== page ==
A few months ago, Rhona, Jud's mom, asked me if I had heard of this book by Melissa Fay Greene. I said that I had, but I hadn't read it yet...Honestly I think I was avoiding reading it. A couple days later the book arrived in the mail. (Thanks Rhona!)
I kept the book on my nightstand for a few weeks, I could feel it staring at me, so I moved it to the coffee table. At last one day about two weeks ago, I finally picked it up and began to read, and read, and read. It was so hard to put down, everytime I had a free minute I'd quick try to get in another chapter. I felt so many emotions while reading the story of Heregewoin Teferra, I felt deep sadness, frustration and anger...I don't remember the last time I cried so hard.
The reason I kept putting off reading the book, was because I had heard so much about it and knowing the nature of the story and knowing myself the way I do, I knew it was going to be difficult to read. I think I feared that the book was going to require me to stand up and make changes in my own life and my own way of thinking.
You know when you're driving in your car and you see an accident, and you think how lucky you were that you didn't leave two minutes earlier, or you could have been the car in the accident? That knot in the stomache is what I felt while I read about the children born in Ethiopia, near Addis Ababa. Over and over I kept thinking, that could've been Emma...I could feel myself changing inside as I read these stories.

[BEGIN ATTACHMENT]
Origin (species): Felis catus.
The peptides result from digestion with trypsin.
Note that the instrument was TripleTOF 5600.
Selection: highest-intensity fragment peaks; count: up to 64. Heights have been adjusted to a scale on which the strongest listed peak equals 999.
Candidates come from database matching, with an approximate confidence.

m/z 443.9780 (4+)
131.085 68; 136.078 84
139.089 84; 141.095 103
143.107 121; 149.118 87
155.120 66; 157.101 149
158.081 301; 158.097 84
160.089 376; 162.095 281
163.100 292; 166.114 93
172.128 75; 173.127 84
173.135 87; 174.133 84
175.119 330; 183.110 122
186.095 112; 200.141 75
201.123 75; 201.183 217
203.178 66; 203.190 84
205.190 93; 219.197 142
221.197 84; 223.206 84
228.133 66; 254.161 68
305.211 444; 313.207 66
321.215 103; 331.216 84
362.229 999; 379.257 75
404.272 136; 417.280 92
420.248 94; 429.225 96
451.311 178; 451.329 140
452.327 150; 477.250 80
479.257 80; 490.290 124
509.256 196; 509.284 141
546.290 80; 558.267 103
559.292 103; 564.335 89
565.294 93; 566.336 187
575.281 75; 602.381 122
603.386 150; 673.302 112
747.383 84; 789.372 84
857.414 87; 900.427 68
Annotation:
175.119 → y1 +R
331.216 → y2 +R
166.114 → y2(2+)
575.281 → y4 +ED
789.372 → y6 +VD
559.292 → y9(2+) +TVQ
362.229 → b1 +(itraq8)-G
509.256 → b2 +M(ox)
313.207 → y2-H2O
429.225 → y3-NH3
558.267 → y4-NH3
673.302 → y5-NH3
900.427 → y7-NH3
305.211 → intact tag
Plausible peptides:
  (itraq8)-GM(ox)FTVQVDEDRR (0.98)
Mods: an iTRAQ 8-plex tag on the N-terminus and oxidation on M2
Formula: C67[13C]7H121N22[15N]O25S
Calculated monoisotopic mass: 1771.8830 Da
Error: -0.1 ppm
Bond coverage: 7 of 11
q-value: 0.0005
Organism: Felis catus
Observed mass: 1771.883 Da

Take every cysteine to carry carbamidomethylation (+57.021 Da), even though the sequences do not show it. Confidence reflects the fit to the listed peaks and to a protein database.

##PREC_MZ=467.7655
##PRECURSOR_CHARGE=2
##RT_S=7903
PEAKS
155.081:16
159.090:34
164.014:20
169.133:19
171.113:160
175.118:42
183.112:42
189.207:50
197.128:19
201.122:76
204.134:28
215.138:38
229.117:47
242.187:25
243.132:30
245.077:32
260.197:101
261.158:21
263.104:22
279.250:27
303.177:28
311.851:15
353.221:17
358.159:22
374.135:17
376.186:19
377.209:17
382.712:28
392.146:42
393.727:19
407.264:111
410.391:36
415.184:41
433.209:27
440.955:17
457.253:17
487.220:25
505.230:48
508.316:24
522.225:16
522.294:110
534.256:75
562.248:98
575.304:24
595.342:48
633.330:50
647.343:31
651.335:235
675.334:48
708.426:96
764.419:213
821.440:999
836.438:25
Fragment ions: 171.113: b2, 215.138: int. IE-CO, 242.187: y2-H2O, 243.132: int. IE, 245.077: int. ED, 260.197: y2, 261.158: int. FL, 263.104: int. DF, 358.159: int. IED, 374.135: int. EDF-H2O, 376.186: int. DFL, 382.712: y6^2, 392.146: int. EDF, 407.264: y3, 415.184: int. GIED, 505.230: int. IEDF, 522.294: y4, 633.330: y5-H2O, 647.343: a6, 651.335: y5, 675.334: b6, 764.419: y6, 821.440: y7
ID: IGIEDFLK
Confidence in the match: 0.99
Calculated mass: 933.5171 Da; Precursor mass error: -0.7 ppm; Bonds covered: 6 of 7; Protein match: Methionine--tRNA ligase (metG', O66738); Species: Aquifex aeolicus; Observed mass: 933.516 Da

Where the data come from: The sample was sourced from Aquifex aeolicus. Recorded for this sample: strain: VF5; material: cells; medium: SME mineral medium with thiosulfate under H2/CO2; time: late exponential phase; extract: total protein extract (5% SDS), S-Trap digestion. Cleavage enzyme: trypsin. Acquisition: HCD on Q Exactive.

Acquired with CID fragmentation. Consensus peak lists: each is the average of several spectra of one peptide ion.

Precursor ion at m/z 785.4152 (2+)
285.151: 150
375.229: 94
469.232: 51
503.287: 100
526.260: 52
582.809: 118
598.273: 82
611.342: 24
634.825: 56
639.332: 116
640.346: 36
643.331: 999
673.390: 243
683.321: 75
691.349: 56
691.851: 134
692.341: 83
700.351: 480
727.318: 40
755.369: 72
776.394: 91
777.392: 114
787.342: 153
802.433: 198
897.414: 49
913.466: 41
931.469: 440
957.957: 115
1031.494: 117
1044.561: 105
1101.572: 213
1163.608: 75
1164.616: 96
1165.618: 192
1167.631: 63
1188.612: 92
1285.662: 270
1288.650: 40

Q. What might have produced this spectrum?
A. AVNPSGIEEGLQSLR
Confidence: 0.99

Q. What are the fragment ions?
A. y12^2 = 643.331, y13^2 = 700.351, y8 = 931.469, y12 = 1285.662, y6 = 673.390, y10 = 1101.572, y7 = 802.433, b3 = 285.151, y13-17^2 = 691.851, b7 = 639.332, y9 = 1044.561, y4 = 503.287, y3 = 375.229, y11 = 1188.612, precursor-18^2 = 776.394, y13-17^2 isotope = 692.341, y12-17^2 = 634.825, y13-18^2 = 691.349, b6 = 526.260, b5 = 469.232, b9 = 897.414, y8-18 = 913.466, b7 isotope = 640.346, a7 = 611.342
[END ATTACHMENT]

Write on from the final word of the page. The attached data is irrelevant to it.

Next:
I have started looking into organizations commited to bettering the lives of these children who have become orphans because of this devastating disease. I'm not sure exactly how yet but I do belive that this is my fight...
Below is some information from Melissa Fay Greene's website where she mentions specific organizations, there is a link on the right hand side I encourage everyone to check it out.
Life in the shadow of the HIV/AIDS pandemic is brutally difficult for parents and children.
Orphaned healthy children are far less likely to attend school, even to grow up: the mortality rate of children under five spikes when their parents are gone.
Children actually infected with the HIV/AIDS virus will die by the age of two; a small percentage of survivors may live to be ten; but, without medicine, their brief lives are full of suffering.
Fewer than ten percent of adult African HIV/AIDS sufferers -- and an even smaller percentage of children -- have access to the expensive and complicated life-saving medicines.
But, there is hope.
A variety of organizations are importing the miraculous drugs into Africa, helping to build health-care institutions, and saving lives.
Other organizations are nurturing and raising orphaned children; some even facilitate adoptions of HIV-positive orphans to America.
Still other organizations help destitute people find decent work.